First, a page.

The record reveals that the subject Lot 26 was first sold by AYALA to KARAMFIL under a deed of sale (Exhibit "A") dated March 20, 1984 and duly notarized by Notary Public Silverio Aquino. Attached to the deed of sale is an appendix of special conditions/restrictions (deed restrictions), which provides, inter alia, that the building to be constructed on the lot must have a total height of not more than 42 meters, and that any building plans and specifications of the proposed structures must have the approval of AYALA. The deed restrictions were incorporated in the memorandum of encumbrances at the reverse side of the title of the lot as Entry No. 2432. When the lot was sold by KARAMFIL to PALMCREST, the deed of sale (Exhibit "B") on this transaction bears an annotation of AYALA's conformity to the transfer, with the condition that the approval was "subject to the compliance by the vendee of the special conditions of sale on the reverse side of the deed of sale dated March 20, 1984, per Doc. No. 140, Page No. 29, Book No. 1, Series of 1984 of Notary Public Silverio F. Aquino" (Exhibit "B-1"). PALMCREST later resold the lot to RBDC by virtue of a deed of sale (Exhibit "C"), to which AYALA's approval was also annotated therein (Exhibit "C-1"), but with the same explicit inscription that RBDC, as vendee, must comply with the special deed restrictions appended to the AYALA-KARAMFIL deed of sale of March 20, 1984. All these three (3) deeds of sale and the accompanying special deed restrictions imposing a 42-meter height limit, were duly registered with the Register of Deeds. Thus, RBDC cannot profess ignorance of the 42-meter height restriction and other special conditions of the sale.
Verily, the deed restrictions are integral parts of the PALMCREST-RBDC deed of sale, considering that AYALA's required conformity to the transfer, as annotated therein, was conditioned upon RBDC's compliance of the deed restrictions. Consequently, as a matter of contractual obligation, RBDC is bound to observe the deed restrictions which impose a building height of not more than 42 meters.
Moreover, RBDC was fully aware that it was bound by the 42-meter height limit. This is shown by the fact that, pursuant to the special conditions/restrictions of the sale, it submitted to AYALA, for approval, building plans for a 5-storey structure with a height of 25.85 meters. Certainly, RBDC would not have submitted such plans had it truly believed that it was restricted by a lower 23-meter height ceiling, in the same manner that RBDC did not seek AYALA's approval when it later made another set of building plans for the 26-storey "Trafalgar Plaza," knowing that the same would be disapproved for exceeding the 42-meter height restriction. The fact that RBDC was later issued a building permit from the Makati City Engineer's Office for the construction of the "Trafalgar Plaza" is not a valid justification to disregard the stipulated contractual restriction of 42 meters.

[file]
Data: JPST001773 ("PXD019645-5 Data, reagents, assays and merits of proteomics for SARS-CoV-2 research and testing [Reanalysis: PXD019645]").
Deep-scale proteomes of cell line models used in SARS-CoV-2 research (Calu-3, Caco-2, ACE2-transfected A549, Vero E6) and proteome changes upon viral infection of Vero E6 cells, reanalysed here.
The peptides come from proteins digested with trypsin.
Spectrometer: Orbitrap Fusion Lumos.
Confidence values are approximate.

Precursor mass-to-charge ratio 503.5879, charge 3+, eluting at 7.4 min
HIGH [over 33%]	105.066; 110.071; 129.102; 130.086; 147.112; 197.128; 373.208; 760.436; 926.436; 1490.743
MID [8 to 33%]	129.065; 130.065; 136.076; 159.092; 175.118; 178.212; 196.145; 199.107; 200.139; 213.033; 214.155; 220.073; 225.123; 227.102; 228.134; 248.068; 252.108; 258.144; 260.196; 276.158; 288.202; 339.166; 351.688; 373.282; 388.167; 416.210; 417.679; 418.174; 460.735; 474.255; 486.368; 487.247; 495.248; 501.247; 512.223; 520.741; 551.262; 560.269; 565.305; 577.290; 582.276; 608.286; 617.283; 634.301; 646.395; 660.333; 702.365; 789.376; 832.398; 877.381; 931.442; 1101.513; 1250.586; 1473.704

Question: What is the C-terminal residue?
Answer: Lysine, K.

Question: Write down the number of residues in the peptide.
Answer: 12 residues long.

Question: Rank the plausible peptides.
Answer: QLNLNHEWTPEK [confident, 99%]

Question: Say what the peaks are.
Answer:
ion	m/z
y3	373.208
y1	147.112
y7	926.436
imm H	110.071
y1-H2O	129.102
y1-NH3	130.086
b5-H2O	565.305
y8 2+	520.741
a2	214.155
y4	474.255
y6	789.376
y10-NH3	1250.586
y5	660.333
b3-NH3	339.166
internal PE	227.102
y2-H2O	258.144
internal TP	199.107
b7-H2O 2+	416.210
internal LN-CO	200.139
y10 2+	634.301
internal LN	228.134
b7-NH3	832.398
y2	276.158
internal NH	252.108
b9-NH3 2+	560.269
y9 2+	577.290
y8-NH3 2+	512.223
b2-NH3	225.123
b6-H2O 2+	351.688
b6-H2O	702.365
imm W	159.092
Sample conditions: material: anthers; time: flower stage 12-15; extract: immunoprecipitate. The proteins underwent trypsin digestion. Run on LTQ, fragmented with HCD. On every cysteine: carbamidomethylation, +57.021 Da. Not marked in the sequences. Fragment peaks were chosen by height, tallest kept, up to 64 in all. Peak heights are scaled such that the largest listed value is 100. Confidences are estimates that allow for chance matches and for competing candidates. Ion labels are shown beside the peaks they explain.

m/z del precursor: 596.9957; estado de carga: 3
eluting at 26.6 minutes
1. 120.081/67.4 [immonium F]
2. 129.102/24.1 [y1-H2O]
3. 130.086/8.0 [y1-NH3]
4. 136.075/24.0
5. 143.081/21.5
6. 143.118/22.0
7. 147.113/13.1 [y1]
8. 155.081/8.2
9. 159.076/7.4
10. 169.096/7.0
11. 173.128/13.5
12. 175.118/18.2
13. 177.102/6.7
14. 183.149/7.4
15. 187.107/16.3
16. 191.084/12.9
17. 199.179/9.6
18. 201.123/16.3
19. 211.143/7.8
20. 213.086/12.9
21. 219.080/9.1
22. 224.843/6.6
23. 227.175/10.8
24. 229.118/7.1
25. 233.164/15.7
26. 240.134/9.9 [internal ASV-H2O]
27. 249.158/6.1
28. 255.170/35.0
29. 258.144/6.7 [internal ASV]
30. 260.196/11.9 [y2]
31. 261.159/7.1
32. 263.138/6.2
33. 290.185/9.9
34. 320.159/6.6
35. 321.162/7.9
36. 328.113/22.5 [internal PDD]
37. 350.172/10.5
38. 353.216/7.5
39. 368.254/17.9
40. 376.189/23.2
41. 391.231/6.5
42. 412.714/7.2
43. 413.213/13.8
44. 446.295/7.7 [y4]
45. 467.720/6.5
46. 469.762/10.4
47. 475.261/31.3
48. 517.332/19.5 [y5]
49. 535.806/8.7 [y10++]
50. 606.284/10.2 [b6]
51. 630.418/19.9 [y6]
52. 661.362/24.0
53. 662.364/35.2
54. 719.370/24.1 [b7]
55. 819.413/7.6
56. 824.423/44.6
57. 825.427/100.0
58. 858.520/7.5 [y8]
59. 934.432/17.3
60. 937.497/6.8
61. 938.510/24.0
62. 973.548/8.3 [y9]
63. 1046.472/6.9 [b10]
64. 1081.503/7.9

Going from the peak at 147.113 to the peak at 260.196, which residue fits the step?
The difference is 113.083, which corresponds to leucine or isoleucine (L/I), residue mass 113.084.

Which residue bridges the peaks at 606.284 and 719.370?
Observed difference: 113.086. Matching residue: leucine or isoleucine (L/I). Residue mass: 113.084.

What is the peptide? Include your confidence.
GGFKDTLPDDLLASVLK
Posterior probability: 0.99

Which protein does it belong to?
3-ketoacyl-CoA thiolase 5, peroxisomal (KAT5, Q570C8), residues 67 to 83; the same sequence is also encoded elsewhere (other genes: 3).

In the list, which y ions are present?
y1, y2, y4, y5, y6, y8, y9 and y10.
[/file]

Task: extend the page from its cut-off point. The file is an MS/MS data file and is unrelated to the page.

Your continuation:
Another error which AYALA claims to have been committed by the Court of Appeals is the latter's finding that AYALA, under the principle of estoppel, is now barred from enforcing the deed restrictions because it had supposedly failed to act against other violators of the said restrictions. AYALA argues that such finding is baseless and is contrary to the Civil Code provisions on estoppel and applicable jurisprudence.
We agree with the petitioner.
In support of its finding that estoppel operates against AYALA, the Court of Appeals merely cited its decision dated November 17, 1993, in CA-G.R. SP No. 29157, entitled Rosa-Diana Realty and Development Corporation, Petitioner vs. Land Registration Authority and Ayala Corporation, Respondents, and reiterated its findings therein, to wit:
An examination of the decision in the said Rosa Diana case reveals that the sole issue raised before the appellate court was the propriety of the lis pendens annotation. However, the appellate court went beyond the sole issue and made factual findings bereft of any basis in the record to inappropriately rule that AYALA is in estoppel and has waived its right to enforce the subject restrictions. Such ruling was immaterial to the resolution of the issue of the propriety of the annotation of the lis pendens. The finding of estoppel was thus improper and made in excess of jurisdiction.
Moreover, the decision in CA-G.R. SP No. 29157 is not binding on the parties herein, simply because, except for Ayala, RBDC is not a party in that case. Section 49, Rule 39 of the Revised Rules of Court (now Sec. 47, Rule 39 of the 1997 Rules of Civil Procedure) provides in part: